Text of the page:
James Blasingame is an associate professor of English at Arizona State University and Director of the English Education program. He is Past-President of the Assembly on Literature for Adolescents of the National Council of Teachers of English and was the editor of The ALAN Review, a professional journal devoted to young adult literature, from 2003-2009. He is the editor of the Books for Adolescents pages of the International Reading Association’s Journal of Adolescent and Adult Literacy and winner of the International Reading Association’s Arbuthnot Award for the 2008 outstanding university professor of young adult literature. He was named the ASU Parents Association Professor of the Year in 2008. He has published over 100 interviews with authors of young adult literature and over 300 book reviews. Dr. Blasingame was a high school English teacher, coach, and administrator for 21 years in Iowa, Nebraska, Utah, and Kansas before completing his doctorate at the University of Kansas in 2000. He has been at ASU for 12 years, teaching courses in young adult literature and methods of teaching writing, as well as supervising student teachers. He is a native of Cedar Rapids, Iowa.
Don L. F. Nilsen is Professor Emeritus of Linguistics at Arizona State University, but as an “extra” to his regular job, he also worked with young adult literature and with English Education students. With his wife, Alleen, he is the co-founder of the International Society for Humor Studies. The two of them also were co-presidents in 2009 of the American Name Society. Together they wrote Pronunciation Contrasts in English, which recently came out in a new edition (Waveland Press, 2010) and the Encyclopedia of 20th-Century American Humor, (Greenwood) which was chosen by the American Library Association as an “Outstanding Reference Book for 2000.” Both his interest in humor and in the teaching of English as a second language are reflected in his contributions to the ninth edition of Literature for Today’s Young Adults. He and Alleen have also been co-presidents of the American Name Society and in 2007 they published the well-received Names and Naming in Young Adult Literature, Scarecrow Studies in YA Literature No. 27.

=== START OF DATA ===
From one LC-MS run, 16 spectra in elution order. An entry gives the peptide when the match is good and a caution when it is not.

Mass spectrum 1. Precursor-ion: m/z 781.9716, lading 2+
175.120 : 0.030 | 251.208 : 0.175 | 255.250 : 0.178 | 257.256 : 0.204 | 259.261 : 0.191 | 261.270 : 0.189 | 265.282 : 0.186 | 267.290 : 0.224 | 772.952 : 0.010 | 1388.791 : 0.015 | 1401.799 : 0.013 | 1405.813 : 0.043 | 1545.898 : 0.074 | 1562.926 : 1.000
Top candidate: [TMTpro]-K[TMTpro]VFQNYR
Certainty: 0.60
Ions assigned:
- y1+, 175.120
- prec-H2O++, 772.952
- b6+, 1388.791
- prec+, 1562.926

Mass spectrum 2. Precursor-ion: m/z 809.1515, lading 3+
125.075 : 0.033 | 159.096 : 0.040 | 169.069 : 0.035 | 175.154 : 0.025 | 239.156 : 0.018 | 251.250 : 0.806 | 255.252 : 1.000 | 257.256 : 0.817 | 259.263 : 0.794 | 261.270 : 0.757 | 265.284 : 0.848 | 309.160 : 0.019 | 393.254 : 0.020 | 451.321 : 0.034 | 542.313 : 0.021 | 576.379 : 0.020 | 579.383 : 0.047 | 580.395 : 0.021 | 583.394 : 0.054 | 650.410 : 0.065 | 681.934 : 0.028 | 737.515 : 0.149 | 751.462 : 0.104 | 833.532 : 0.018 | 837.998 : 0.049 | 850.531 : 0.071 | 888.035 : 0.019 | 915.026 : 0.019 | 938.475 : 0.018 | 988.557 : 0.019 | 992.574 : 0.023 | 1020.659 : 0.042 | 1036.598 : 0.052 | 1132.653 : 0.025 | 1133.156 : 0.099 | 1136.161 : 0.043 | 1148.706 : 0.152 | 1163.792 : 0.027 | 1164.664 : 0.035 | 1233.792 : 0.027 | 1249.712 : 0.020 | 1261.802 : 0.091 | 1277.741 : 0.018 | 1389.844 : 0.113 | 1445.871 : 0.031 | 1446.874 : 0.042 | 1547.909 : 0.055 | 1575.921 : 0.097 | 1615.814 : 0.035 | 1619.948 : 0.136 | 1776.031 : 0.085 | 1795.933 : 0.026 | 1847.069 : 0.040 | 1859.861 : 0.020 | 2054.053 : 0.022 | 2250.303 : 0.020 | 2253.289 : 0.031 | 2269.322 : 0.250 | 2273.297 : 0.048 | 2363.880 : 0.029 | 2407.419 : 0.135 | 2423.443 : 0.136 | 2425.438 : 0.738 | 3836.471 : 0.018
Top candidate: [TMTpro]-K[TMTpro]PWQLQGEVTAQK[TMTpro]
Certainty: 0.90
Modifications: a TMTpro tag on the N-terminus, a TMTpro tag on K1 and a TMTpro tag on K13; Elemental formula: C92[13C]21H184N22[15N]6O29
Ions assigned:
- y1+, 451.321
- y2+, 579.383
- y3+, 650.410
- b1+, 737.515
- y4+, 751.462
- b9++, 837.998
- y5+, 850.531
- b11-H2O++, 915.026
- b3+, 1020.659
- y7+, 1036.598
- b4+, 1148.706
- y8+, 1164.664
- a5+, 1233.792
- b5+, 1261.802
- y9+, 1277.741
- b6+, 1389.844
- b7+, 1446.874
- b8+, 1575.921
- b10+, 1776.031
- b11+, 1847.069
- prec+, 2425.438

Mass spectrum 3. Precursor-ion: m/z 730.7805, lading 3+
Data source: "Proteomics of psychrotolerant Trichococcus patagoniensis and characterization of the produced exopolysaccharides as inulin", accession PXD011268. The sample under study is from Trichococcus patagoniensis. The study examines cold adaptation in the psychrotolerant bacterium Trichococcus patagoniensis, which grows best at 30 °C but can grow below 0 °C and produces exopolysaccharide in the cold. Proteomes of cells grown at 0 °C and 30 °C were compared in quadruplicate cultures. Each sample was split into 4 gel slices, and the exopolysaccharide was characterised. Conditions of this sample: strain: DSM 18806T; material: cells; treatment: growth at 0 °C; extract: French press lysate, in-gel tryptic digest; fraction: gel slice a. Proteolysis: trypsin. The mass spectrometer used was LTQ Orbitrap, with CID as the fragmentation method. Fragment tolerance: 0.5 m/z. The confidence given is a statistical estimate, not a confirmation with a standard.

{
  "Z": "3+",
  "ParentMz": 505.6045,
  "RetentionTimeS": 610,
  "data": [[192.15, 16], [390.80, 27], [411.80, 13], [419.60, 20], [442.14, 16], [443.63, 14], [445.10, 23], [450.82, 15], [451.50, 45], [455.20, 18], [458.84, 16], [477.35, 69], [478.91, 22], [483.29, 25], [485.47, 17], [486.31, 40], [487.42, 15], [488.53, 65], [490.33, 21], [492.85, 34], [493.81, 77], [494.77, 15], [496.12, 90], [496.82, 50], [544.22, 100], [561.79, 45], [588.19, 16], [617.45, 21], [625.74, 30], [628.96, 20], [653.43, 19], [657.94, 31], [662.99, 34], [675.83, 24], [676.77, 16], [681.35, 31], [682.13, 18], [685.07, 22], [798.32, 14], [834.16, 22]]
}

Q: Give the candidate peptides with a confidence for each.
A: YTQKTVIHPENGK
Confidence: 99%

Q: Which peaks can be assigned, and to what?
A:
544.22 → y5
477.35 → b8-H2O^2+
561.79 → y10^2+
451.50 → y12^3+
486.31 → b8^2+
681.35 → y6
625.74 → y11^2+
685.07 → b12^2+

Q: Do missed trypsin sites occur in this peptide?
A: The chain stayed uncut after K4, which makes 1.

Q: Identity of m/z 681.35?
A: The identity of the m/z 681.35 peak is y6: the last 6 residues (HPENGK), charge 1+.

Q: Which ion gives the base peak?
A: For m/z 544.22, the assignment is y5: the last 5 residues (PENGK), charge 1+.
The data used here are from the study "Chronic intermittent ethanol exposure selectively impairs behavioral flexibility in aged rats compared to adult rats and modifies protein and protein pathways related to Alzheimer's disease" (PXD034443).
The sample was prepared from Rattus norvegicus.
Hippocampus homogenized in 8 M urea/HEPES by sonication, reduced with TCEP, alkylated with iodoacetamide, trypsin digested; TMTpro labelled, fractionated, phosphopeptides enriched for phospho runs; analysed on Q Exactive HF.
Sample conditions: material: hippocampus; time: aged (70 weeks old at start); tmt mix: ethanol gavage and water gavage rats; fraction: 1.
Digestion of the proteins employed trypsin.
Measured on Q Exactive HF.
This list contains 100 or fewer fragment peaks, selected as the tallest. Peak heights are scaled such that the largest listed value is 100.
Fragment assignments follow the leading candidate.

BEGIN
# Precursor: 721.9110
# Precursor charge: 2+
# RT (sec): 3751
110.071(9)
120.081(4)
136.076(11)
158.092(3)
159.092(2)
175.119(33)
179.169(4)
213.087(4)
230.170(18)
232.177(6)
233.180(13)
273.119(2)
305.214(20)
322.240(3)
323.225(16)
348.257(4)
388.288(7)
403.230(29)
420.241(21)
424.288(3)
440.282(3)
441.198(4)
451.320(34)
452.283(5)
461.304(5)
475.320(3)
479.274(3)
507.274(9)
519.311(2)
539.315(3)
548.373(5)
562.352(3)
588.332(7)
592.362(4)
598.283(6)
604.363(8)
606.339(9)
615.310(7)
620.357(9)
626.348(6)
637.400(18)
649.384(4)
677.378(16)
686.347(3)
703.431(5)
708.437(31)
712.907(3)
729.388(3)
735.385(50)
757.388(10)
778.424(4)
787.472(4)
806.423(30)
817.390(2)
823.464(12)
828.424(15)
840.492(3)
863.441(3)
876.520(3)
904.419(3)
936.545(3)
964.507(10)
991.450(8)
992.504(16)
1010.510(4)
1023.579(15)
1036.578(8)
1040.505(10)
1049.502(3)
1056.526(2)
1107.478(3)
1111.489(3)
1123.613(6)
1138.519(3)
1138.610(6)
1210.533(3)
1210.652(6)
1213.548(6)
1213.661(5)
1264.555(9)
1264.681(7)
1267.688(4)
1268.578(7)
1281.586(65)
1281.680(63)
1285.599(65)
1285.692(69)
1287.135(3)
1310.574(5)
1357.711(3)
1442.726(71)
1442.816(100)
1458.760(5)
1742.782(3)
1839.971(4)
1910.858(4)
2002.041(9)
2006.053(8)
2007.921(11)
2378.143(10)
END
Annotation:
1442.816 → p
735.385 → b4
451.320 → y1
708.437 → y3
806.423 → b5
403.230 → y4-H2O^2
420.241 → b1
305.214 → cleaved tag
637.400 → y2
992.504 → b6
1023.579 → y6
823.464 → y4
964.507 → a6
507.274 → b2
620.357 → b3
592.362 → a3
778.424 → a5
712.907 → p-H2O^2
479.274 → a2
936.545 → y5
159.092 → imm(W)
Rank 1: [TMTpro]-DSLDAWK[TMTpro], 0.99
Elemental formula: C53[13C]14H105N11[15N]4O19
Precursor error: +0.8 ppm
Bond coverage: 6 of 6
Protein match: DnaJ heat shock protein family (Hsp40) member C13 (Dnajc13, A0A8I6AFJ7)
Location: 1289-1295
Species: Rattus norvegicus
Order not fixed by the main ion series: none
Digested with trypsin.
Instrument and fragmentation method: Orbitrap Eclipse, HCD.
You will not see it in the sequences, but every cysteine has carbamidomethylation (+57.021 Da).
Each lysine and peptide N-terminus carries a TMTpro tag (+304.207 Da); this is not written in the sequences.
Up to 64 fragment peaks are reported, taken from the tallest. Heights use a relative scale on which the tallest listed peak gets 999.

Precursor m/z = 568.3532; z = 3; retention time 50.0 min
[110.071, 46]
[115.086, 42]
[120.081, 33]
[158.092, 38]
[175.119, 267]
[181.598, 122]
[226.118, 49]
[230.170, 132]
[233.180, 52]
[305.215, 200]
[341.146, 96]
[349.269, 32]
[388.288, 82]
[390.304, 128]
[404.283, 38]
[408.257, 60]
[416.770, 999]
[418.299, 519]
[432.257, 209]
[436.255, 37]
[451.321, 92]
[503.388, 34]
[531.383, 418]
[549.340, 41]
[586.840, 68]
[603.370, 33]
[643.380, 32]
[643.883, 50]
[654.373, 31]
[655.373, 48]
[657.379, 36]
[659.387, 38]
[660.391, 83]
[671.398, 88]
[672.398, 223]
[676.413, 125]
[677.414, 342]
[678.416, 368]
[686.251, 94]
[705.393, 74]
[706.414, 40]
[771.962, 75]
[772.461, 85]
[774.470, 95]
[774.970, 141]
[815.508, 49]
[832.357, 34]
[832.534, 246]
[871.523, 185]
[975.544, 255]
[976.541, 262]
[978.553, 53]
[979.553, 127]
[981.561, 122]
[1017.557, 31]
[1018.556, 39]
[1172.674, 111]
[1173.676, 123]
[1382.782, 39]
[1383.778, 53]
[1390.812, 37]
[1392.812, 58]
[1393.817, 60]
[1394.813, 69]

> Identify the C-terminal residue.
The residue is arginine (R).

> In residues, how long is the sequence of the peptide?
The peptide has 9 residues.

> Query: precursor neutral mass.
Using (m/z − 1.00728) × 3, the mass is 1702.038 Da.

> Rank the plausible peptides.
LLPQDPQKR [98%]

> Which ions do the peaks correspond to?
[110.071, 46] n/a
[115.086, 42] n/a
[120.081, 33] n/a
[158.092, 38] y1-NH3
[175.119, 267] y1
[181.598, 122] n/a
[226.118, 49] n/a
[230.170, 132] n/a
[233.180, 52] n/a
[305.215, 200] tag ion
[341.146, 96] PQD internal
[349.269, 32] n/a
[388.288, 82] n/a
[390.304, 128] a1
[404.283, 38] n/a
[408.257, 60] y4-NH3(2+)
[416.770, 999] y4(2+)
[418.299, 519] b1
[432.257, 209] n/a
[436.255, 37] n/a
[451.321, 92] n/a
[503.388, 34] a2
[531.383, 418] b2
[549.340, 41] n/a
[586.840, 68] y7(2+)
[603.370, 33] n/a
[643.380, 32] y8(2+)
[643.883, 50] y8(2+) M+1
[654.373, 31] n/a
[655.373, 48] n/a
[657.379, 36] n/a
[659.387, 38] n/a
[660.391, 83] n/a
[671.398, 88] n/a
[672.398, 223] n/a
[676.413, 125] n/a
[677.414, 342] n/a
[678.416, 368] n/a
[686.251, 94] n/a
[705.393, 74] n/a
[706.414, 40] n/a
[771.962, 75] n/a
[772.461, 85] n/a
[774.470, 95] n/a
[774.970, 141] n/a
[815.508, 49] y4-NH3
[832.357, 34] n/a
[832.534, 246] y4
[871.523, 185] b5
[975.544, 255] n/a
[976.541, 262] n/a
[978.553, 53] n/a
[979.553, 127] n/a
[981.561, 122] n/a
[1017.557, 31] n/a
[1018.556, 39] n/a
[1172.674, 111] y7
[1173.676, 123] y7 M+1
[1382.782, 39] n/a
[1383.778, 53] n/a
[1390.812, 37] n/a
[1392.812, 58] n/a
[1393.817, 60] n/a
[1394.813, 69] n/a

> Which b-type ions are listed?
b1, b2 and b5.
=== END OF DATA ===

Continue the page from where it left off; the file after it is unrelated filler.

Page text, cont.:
I have used the text Literature for Today's Young Adults again and again; the book was very thorough, and the background it gave about young adult literature helped me to understand the importance of using this genre in my classroom. I have used the booklists to find books that fit into certain genres or help students find a great book about a certain topic. For example, when my colleague and I prepared a unit on bullying, we used the list on "Buddies and Bullies" in Chapter 4. I have also used many of the ideas about using YA literature to create stronger reading and writing assignments. Notes I have made in the margins include: "Good book questions to ask..."; "Good quote, could use when writing short stories or narratives"; and "NOTE TO ME: Don’t forget to look at humor in literary analysis."
-- Shelly Shaffer, Brimhall Junior High School, Mesa, Arizona
Literature for Today's Young Adults has served as a wonderfully useful resource in my role as both a practicing teacher and teacher educator. During my first year of teaching, I dedicated myself to reading every title listed on the Honor List to enhance my familiarity with texts available to teen readers. In the university classroom, I regularly draw upon the censorship materials to help students engage in preemptive behaviors to ward off the likeliness of such attacks and know how to best respond should they arise.
-- Wendy Glenn, University of Connecticut
My field is ESL and I took Dr. Nilsen's course in an effort to learn new ways of engaging international students in the world of literature as I aimed to develop their reading and writing skills in English. I found that Nilsen's Literature for Today's Young Adults serves me well not only as a guide and reference but as a rich source of insight into American culture and modern English literature for young people.
--Thomas Washington, American English and Culture Program, Arizona State University
Teachers need a good resource library which will enable them to teach to all students across varied interests and literacies. I use VideoHound to find films, and Literature for Today's Young Adults to find YA books.
--Stacy Graber, Desert Vista High School, Tempe
I purchased the 7th edition of Literature for Today's Young Adults in 2007, and I still refer to it four years later, as I prepare for my English methods courses and as I write and review articles. The pages are bookmarked, dog-eared, highlighted, and annotated, and the book itself holds a prominent place on my shelf so that it is easily accessible to me and my students.
-- Katie Mason, Wichita State University
All librarians working with teens should have Literature for Today's Young Adults on their reference shelf. As a middle school librarian, I relied on the Honor List to build a collection of the best reading material for my students. When I moved to a university library, I used the book as a guide in the creation of a collection of young adult e-books for future English teachers. Literature for Today's Young Adults continues to be my number one resource for young adult literature collection development.
-- Ann Dutton Ewbank,Arizona State University